Surrealism outdoes itself when the head of the country's secret intelligence service moves around town followed by troops of photographers. But that's only the most obvious incongruity in the bizarre affair centering around the director of the Central Intelligence Agency, William Casey.

All the persons in the drama seem to be playing roles cast for other actors.

The ultimate irony is that Barry Goldwater, a conservative Republican and longtime friend of the CIA, had to be saved from leading an inquiry that would have done serious damage to the agency.

Goldwater became head of the Select Intelligence Committee when the Republicans took over the Senate. He wanted as director of the agency Bobbie Ray Inman, an admiral with a long and honorable background in intelligence work. Goldwater did not favor Casey, the Wall Street lawyer and Reagan campaign director whom the president tapped for the CIA post. But Casey made Inman his deputy, and Goldwater confined his displeasure to private grumbling.

The private grumbling became public outrage after Max Hugel, another Reagan campaign worker and Wall Street figure whom Casey appointed to head covert operations for the CIA, resigned following charges of improper stock transactions. Casey apparently brushed off Goldwater's questions about Hugel in rude fashion. Goldwater then seized on the Hugel affair, and on several long-standing transactions involving Casey's finances, to demand that he resign as CIA director.

Democratic senators, led by Pat Moynihan of New York, insisted that before any rush to judgment on Casey there be a serious inquiry. A couple of senior Republican senators friendly to Goldwater apparently thought there was another big scandal brewing. To head that off, Assistant Majority Leader Theodore Stevens of Alaska and William Roth of Delaware called on Casey to resign in order to avoid doing damage to the CIA by a long inquiry.

By the end of last week, the stage seemed set for a full-dress inquest, and Washington was alive with dirty rumors. One story, leaked from the House Intelligence Committee and subsequently denied, had it that the real bone of contention was a plan approved by Casey for a coup in Libya that featured assassination of the strong man of that country, Muammar Qaddafi. Another story claimed that the old boy network in the CIA, led by Adm. Inman, wanted to get Casey. Another rumor alleged that somebody in the White House wanted Casey out.

Against that spreading cloud of suspicion, the White House and Senate Majority Leader Howard Baker mobilized a counter campaign on behalf of Casey. The White House announced that Casey had the personal backing of President Reagan. It spread word that even if Casey was forced to resign, the job would not go to Goldwater's favorite, Adm. Inman. It even surfaced as possible successors to Casey the names of three retired generals -- Vernon Walters, Daniel Graham and Sam Wilson -- manifestly inferior to Inman in qualifications.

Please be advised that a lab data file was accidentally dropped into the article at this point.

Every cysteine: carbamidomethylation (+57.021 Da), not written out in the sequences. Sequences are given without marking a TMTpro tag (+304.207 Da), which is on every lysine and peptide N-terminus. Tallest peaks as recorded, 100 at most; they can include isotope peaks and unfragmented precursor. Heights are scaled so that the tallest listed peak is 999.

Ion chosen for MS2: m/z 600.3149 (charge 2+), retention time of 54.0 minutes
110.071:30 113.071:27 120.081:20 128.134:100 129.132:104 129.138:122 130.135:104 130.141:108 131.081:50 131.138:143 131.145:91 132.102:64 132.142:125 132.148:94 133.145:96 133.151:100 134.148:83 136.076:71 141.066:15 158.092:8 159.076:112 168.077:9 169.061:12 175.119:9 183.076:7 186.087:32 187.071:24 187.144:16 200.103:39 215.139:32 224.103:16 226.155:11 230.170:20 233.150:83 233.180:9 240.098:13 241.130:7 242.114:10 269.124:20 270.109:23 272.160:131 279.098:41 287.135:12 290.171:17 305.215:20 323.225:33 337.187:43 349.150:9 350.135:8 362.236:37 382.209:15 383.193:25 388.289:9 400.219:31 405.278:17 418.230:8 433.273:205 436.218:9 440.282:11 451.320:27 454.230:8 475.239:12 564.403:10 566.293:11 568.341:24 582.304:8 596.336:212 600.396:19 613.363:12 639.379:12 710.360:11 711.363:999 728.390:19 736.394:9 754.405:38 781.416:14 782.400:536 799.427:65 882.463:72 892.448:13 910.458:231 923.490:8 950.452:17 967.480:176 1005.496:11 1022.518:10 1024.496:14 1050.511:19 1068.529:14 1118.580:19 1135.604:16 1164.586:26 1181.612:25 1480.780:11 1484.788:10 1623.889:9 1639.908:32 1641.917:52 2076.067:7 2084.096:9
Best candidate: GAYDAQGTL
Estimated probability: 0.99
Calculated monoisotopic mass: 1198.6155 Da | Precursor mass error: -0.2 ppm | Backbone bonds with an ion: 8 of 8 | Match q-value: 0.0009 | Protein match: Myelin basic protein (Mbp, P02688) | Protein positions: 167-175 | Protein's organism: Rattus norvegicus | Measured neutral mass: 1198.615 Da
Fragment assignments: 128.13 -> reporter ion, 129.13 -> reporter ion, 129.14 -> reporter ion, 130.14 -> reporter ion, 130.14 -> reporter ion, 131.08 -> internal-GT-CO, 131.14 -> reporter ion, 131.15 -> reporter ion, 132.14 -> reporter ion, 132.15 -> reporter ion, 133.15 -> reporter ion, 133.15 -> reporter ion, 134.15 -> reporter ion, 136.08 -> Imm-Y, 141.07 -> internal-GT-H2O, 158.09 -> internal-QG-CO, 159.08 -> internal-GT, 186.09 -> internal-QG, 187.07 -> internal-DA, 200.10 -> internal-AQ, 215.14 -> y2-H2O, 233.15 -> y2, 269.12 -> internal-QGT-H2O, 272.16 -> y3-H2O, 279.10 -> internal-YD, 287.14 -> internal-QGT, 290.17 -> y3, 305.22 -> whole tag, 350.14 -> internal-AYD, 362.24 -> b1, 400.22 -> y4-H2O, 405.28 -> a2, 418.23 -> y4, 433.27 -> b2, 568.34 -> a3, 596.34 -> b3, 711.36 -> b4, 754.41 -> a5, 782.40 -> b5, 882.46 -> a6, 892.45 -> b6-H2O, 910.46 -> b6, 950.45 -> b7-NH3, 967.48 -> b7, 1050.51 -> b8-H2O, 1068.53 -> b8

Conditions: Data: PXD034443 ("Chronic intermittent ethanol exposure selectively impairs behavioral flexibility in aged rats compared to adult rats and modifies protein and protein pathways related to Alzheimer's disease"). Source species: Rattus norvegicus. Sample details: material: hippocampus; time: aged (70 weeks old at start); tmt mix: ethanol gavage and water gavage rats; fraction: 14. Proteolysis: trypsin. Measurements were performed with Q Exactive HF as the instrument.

Paul Laxalt, the president's best friend in the Senate, charged that Casey was being tried in public on "unsupported allegations." Former Treasury secretaries George Schultz and William Simon joined with some veterans of World War II intelligence operations to support the CIA director. Casey defended himself in a 45-minute appearance before CIA employees. Adm. Inman went on television and strongly intimated the charges against his boss were rooted in Democratic political objectives.

The key move was the designation of a committee counsel to lead the inquiry under Goldwater. The man chosen was Fred Thompson, a Tennessee associate of Majority Leader Baker, and an old friend of the White House counsel, Fred Fielding. "If I were guilty, I'd sure want to be investigated by Thompson," a Republican lawyer in Washington, who worked with him during the Watergate hearings, said of the appointment. Thompson took over a quick survey of papers delivered to the committee by Casey. Yesterday, after two days of closed hearings, Goldwater and Moynihan issued a statement saying that Casey had not been found unfit for his position. But Casey has acknowledged the appointment of Hugel was a mistake, and there is contention within the committee about how big a mistake.

All signs are that Casey will get off -- at least for the present. The Democrats feel the Republicans will face a political problem any time any suspicion of any kind ever falls on Casey. And there lies the lesson of the whole, strange affair. It is that suspicion of the CIA, and similar agencies, now runs so heavy in the country that it takes serious effort of an organized kind to prevent a clash of personalities and a whiff of wrongdoing from spreading into a major scandal.